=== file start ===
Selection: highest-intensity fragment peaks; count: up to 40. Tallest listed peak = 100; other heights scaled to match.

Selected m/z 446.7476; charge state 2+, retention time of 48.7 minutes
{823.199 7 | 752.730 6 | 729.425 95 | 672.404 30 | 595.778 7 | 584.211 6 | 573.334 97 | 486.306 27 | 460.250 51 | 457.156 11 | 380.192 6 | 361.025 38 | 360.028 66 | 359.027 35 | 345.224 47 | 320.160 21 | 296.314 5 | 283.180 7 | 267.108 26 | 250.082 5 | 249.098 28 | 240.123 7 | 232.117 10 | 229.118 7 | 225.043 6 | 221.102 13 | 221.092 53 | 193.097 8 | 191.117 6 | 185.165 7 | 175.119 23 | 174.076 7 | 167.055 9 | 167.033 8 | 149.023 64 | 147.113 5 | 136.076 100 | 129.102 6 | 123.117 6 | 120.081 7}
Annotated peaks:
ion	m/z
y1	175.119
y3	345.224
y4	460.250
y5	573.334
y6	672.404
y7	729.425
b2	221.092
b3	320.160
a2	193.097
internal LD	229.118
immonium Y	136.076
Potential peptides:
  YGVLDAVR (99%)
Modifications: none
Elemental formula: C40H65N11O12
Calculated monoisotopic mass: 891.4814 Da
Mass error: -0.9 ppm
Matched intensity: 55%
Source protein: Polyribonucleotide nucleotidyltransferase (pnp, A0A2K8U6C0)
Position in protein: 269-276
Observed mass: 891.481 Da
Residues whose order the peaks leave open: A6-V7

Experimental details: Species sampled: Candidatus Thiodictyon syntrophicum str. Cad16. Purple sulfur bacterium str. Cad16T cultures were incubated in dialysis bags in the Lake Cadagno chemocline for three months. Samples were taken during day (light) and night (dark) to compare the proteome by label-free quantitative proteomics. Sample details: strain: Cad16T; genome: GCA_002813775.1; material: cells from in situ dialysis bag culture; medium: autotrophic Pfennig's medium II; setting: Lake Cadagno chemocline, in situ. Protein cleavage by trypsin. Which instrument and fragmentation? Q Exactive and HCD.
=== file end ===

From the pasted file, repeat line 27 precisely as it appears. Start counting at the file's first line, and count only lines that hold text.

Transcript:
Residues whose order the peaks leave open: A6-V7